Mystery Solved

One thing that genuinely perplexes me is why Michael Ruse advocates an argument about God and evolution that is vastly inferior to the one I raised. It is vastly inferior in the sense that is mistakenly treats God as a being who is held hostage to time and does not take the omniscience of God too seriously. And I am perplexed because Ruse, as a philosopher, knows that God, if He exists, is both omniscient and outside of time. So how it is that he could come so close, yet miss the target so badly?

Over at the Hump of the Camel, Jon Garvey responds to my posting about evolution and God and he raises some interesting points. And I think one such point solves my little mystery and explains the weak nature of Ruse’s argument.

Jon writes:

But I’m not sure how useful Mike’s general notion of a virtual multiverse is, except as a polemic response to Ruse. After all, we’re picturing God imagining every possible Universe operating on law and chance, and finally selecting the one to instantiate. But the truth is that none of these virtual Universes was “going to happen”: they are all possible versions of what God himself might choose to do. Without him, nothing will do anything. Predicting what you mean to do is simply to do it.
Here’s an analogy. I want to shoot an arrow at a target I have in view. I imagine every possible scenario. I exclude very quickly those in which I face backwards, or use ivy for the bow-string or run away. I warm more to those in which I carefully line up the arrow with the target, make allowance for gravity and wind, draw back the string just so, release my fingers in that specific manner and so on. In my imperfect human experience I will be trying to imitate and refine the physical and mental conditions of my best previous shots. God in his perfection does it all in his mind. In other words, there is very little conceptual difference between God’s selecting from an infinite number of imagined universes and my selecting from an infinite number of possible bow-shots. It’s called “design”. Indeed, that’s what “design” is – reducing possibilities to the few, or one, that will produce a desired result. It’s eliminating uncertainty by choice.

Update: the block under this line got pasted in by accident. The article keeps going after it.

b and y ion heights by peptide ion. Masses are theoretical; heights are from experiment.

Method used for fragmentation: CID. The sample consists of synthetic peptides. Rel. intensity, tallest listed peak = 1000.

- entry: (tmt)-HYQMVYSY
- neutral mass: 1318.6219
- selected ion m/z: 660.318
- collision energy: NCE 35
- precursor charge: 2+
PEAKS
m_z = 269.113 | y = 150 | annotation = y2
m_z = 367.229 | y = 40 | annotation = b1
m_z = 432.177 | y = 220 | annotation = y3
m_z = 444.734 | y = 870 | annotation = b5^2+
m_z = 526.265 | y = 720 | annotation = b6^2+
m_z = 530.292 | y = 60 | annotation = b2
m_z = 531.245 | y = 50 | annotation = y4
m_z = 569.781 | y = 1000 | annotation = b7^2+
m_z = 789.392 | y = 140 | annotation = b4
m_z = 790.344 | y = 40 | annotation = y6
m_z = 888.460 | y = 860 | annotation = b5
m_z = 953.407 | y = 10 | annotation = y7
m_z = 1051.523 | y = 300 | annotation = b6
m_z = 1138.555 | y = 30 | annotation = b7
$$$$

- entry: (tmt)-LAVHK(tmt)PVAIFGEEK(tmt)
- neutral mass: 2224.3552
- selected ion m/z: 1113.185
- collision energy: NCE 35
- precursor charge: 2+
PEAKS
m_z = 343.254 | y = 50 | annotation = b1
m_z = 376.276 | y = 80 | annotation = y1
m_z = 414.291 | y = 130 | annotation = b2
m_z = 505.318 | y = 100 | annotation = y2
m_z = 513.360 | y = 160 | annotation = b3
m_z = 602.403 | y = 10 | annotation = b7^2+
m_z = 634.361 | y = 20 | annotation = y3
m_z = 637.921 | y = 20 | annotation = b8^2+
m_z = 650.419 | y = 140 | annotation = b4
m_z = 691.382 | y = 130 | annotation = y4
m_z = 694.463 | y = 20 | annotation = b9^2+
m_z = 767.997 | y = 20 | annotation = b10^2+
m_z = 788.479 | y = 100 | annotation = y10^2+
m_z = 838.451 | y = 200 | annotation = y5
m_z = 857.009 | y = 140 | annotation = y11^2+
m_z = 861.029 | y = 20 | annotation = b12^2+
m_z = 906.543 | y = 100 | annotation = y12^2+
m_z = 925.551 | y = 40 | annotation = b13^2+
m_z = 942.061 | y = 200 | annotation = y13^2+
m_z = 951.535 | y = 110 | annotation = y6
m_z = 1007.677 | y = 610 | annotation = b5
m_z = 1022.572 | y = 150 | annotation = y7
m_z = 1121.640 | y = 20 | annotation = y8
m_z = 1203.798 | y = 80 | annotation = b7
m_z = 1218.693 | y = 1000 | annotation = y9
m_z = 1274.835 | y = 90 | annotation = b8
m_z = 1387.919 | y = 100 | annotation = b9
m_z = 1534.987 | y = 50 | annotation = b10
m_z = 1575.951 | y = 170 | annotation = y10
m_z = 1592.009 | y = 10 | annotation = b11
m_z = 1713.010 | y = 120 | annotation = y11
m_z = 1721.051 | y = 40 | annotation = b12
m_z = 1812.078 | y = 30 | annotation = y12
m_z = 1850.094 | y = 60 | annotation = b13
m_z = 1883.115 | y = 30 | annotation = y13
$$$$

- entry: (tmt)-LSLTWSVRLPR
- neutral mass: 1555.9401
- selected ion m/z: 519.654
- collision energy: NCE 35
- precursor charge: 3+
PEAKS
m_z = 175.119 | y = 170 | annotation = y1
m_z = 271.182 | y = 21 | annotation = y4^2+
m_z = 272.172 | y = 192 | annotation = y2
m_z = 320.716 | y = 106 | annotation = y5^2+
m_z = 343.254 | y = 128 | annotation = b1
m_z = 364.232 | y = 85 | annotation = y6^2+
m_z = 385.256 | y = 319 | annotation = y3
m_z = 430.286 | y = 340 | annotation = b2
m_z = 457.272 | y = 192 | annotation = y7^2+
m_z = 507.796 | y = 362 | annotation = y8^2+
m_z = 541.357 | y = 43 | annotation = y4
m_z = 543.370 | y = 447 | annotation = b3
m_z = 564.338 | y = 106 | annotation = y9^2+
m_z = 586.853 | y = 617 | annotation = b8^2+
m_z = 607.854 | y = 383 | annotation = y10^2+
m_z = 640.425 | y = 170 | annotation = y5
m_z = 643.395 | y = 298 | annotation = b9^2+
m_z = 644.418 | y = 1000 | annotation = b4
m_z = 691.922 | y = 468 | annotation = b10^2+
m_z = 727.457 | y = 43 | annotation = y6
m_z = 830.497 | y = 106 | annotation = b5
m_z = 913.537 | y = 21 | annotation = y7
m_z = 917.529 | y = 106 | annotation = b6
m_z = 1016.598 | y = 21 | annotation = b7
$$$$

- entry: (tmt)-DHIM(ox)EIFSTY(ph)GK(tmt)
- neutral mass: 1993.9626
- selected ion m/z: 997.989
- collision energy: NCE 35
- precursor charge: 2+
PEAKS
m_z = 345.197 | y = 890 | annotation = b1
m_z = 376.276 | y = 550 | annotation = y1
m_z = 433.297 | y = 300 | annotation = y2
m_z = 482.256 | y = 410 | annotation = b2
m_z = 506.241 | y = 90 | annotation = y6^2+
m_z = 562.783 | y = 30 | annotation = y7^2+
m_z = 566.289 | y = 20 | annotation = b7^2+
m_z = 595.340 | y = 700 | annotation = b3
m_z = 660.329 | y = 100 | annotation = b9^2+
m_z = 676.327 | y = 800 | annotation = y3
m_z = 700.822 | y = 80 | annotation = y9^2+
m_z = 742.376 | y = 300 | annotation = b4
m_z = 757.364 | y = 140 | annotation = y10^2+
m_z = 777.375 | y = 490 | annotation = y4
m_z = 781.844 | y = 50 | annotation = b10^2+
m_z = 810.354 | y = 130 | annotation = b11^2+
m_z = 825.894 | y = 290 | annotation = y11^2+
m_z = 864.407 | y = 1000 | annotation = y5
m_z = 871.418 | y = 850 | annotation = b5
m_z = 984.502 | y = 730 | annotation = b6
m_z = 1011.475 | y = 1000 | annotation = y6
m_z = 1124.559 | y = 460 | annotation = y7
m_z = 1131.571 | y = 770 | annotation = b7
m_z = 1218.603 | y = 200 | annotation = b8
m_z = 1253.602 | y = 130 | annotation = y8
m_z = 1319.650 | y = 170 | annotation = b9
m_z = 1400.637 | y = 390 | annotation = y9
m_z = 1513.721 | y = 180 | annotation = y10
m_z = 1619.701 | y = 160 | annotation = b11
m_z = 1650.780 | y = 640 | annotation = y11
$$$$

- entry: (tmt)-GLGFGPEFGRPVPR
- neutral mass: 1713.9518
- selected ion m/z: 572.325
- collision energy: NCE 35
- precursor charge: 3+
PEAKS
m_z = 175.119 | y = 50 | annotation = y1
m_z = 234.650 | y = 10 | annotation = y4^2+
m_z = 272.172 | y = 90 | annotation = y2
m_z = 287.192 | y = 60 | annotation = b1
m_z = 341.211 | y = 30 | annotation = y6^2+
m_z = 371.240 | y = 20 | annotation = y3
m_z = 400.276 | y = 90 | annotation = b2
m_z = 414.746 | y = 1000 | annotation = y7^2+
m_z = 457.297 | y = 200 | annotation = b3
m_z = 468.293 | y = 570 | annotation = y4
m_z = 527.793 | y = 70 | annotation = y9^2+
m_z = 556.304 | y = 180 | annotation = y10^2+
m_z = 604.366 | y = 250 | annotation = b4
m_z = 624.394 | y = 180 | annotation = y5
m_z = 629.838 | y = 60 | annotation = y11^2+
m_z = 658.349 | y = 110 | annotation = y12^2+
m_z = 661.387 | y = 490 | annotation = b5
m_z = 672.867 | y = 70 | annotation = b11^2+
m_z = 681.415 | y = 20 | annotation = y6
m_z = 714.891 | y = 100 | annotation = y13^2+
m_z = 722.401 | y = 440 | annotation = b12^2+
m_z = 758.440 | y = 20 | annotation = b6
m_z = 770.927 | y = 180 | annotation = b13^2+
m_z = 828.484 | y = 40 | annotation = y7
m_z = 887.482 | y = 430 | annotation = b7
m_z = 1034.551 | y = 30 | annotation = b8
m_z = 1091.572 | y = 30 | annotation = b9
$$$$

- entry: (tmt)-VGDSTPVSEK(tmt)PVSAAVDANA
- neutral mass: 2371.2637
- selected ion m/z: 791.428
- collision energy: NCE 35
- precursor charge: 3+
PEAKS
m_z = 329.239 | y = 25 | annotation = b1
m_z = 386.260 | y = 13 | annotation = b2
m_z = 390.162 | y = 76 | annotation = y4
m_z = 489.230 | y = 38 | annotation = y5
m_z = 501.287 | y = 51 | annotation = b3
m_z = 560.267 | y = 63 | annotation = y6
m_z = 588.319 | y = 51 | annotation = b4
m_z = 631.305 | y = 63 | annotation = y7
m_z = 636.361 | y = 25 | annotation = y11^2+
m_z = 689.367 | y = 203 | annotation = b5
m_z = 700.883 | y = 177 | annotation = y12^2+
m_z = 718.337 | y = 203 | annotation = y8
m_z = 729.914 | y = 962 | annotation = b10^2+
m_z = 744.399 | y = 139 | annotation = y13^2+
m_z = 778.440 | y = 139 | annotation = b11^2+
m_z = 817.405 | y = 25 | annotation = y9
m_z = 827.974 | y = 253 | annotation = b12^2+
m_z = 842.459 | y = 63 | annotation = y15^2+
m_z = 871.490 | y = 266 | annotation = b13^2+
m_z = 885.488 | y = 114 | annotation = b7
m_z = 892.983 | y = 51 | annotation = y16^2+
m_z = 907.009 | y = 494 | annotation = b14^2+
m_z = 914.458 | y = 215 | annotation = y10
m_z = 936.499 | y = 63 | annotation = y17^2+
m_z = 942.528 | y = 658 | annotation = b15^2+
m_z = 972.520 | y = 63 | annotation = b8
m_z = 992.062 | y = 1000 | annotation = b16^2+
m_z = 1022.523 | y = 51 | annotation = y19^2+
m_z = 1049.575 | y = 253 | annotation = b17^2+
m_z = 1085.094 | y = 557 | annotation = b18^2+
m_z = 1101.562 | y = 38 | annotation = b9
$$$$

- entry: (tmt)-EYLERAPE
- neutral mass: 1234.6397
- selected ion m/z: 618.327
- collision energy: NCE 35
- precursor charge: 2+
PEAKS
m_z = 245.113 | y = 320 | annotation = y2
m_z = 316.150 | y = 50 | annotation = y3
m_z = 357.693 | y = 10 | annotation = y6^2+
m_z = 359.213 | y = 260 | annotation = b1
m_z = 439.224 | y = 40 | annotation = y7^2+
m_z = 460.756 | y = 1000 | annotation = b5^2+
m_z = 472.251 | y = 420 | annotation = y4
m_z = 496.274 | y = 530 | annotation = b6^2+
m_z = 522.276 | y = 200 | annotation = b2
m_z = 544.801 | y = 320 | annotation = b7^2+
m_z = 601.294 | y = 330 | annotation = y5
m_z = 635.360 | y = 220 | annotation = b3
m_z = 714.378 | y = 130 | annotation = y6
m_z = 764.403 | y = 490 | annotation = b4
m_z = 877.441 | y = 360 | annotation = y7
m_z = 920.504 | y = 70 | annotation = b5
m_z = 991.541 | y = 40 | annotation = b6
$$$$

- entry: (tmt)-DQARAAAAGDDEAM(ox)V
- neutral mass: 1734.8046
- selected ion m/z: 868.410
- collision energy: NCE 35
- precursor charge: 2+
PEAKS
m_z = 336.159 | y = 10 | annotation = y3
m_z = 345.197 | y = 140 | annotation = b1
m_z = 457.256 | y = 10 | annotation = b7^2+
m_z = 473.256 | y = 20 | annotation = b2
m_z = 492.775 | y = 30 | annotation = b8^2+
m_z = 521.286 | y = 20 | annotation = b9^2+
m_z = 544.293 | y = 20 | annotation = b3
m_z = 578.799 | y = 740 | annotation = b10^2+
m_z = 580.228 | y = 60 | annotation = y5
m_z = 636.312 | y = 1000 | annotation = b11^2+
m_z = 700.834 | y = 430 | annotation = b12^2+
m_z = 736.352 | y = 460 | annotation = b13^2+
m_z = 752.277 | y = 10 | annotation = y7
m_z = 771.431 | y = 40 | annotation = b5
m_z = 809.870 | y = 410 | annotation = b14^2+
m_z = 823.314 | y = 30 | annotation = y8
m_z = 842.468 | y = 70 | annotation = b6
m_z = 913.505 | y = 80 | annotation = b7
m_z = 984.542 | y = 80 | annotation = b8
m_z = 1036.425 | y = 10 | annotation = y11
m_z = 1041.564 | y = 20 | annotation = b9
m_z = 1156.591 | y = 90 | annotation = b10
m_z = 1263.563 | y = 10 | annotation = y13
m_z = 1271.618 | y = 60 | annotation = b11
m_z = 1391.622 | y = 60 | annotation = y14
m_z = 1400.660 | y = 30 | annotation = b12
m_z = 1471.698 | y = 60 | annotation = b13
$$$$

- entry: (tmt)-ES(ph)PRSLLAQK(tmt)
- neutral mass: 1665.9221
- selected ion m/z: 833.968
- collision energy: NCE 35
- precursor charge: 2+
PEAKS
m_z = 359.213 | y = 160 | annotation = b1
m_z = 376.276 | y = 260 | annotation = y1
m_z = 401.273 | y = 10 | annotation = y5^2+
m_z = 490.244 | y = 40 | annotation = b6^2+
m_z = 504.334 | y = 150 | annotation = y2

Whoa. I missed this and there it is, right in front of my nose. “God’s selecting from an infinite number of imagined universes” is “called “design.” It’s the ultimate design argument. At the very least, it is obviously teleological. Ruse’s argument, in contrast, drips with non-teleology. God creates all the various multiverses and than has to wait around for the right one to just happen. Given that Ruse is an atheist/agnostic, he a) couldn’t see the teleological version or b) preferred to raise a non-teleological version of the same argument.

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2 Responses to Mystery Solved

  1. Gregory says:

    How do you prefer to be called here – Michael or Mike or Mike Gene or…?

    “It’s the ultimate design argument. At the very least, it is obviously teleological.” – OP

    William Dembski writes: “The design argument is also called the teleological argument.” (his italics) He also, however, speaks of ‘design arguments,’ which leaves room for the distinction you make with the term ‘the ultimate design argument’ and which I call the theological or religious design argument.

    Dembski also speaks of “the distinction between the design argument[s] and intelligent design,” the former being mainly about cosmology, while the latter is mainly about biology.

    Is that what you mean also in distinguishing ‘ultimate design’ from other kinds of design?

    Jon Garvey does not mean ‘intelligent design,’ at least not of the IDM-ID variety, when he speaks of ‘design/Design.’ But, like you, he posits an alternative (to IDM-ID) meaning of ‘design,’ in the quoted post, that which is based on choice. Here he comes closer to your theologically-inspired “Because of Us” approach than what IDM-ID has allowed into its scientific theorizing.

    You ask: “So how it is that he could come so close, yet miss the target so badly?” “Given that Ruse is an atheist/agnostic, he a) couldn’t see the teleological version or b) preferred to raise a non-teleological version of the same argument.”

    I’d add c) didn’t realise there were tools to ‘think teleologically’ as a philosopher of science, using concepts that are ‘inherently teleological’ unlike ‘evolution’.

  2. Michael says:

    Hi Gregory,

    How do you prefer to be called here – Michael or Mike or Mike Gene or…?

    Either one is fine with me.

    Is that what you mean also in distinguishing ‘ultimate design’ from other kinds of design?

    I simply mean that we can take the full force of the Gnu’s strongest non-teleological argument that is derived from science and discover that it easily succumbs to a non-contrived teleological re-interpretation. It turns out Dennett’s universal acid is vinegar.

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